An experimental study of ultrafiltration for sub-10nm quantum dots and sub-150 nm nanoparticles through PTFE membrane and Nuclepore filters

Sheng Chieh Chen, Doris Segets, Tsz Yan Ling, Wolfgang Peukert, David Y.H. Pui

Research output: Contribution to journalArticlepeer-review

25 Scopus citations

Abstract

Ultrafiltration techniques (pore size of membrane below 100nm) are widely used in chemical engineering, semiconductor, pharmaceutical, food and beverage industries. However, for small particles, which are more and more attracting interests, the pore size often does not correlate well with sieving characteristics of the ultra-membranes. This may cause serious issues during modeling and prediction of retention efficiencies. Herein, a series of liquid filtration experiments with unfavorable conditions were performed. PTFE membranes (50, 100nm) and Nuclepore filters (50, 400nm) were challenged with 1.7nm manganese doped ZnS and 6.6 nm ZnO quantum dots (QDs), 12.4, 34.4 and 50 nm Au and 150 nm SiO2 nanoparticles. For larger and medium sized particles, sieving and eventually pore blockage phenomena were observed. In comparison, for small QDs, a high initial retention efficiency (>0.4) in both filters was monitored, followed by a reduced efficiency with ongoing particle loading. This high initial retention of small nanoparticles was attributed to diffusion deposition rather than to sieving since the ratio of pore size to particle size was significantly high (up to 58). Our experimental results allow a basic understanding of the deposition mechanism of small nanoparticles (diffusion vs. sieving) in different filter structures.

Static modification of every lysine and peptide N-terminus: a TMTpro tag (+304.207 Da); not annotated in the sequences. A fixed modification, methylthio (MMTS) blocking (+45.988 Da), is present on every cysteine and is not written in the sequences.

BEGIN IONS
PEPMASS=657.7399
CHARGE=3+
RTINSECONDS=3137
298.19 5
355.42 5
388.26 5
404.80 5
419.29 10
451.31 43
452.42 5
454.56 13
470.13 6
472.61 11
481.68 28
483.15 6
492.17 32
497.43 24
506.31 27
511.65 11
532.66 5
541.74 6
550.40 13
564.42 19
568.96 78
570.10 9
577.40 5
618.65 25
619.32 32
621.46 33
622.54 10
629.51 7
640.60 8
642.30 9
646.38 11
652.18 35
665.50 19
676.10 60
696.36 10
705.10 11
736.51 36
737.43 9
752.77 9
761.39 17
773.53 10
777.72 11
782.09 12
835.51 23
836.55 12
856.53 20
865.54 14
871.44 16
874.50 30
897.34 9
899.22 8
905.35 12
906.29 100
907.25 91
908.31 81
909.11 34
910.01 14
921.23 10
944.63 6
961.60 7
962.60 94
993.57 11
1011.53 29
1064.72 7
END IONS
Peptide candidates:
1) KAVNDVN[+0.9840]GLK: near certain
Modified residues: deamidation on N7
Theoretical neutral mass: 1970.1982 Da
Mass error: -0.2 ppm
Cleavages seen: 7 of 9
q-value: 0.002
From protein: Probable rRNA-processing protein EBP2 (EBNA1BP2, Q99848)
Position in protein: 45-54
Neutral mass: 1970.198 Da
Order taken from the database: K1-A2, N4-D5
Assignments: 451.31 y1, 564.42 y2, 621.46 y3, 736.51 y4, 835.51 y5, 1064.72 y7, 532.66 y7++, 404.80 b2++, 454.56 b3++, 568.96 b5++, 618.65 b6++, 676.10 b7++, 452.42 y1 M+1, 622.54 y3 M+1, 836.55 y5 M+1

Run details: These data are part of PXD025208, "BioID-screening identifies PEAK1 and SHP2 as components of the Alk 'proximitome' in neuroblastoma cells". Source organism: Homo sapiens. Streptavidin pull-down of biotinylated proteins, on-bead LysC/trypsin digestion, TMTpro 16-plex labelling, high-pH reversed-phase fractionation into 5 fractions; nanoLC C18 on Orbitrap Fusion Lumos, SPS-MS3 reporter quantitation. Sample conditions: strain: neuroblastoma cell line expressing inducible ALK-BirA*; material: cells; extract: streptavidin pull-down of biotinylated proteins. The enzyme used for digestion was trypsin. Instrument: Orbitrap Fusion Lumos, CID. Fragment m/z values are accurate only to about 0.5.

Original languageEnglish (US)
Pages (from-to)153-161
Number of pages9
JournalJournal of Membrane Science
Volume497
DOIs
StatePublished - 2016

Bibliographical note

Funding Information:
S.-C.C., T.-Y.L. and D.Y.H.P. thank the support of members of the Center for Filtration Research: 3M Company, A. O. Smith Corporation, BASF Corporation, Boeing Company, Cummins Filtration Inc., Donaldson Company, Inc., Entegris Inc., Guangxi Wat Yuan Filtration System Co., Ltd., H.B. Fuller Company, Mann+Hummel GmbH, MSP Corporation, Samsung Electronics Co., Ltd., Shigematsu Works Co., Ltd., TSI Inc., W. L. Gore & Associates, Inc., Xinxiang Shengda Filtration Technique Co., Ltd. and the affiliate member National Institute for Occupational Safety and Health (NIOSH). The authors also thank Dr. Uwe Beuscher and Dr. Wilson Poon for the donation and knowledge support of the Gore membrane filters. D.S. and W.P. acknowledge the funding of the nm pore diameter. Deutsche Forschungsgemeinschaft (DFG) through the Cluster of Excellence “Engineering of Advanced Materials” (EXC315) as well as the Federal Ministry of Economic Affairs through the Arbeitsgemeinschaft industrieller Forschungsvereinigungen “Otto von Guericke” e.V. (AiF, IGF-Vorhaben Nr. 18037 and KF 2347922UW4 ). Finally, the authors thank Robert Boksznaider and Vishnu Shinha for their contribution to filtration experiments and Stefan Romeis for the assistance of BET analysis for the Gore membrane with 50 Appendix A

Publisher Copyright:
© 2015 Elsevier B.V.

Keywords

  • Diffusion deposition
  • Loading effect
  • Quantum dot
  • Surface interactions
  • Ultrafiltration

Fingerprint

Dive into the research topics of 'An experimental study of ultrafiltration for sub-10nm quantum dots and sub-150 nm nanoparticles through PTFE membrane and Nuclepore filters'. Together they form a unique fingerprint.

Cite this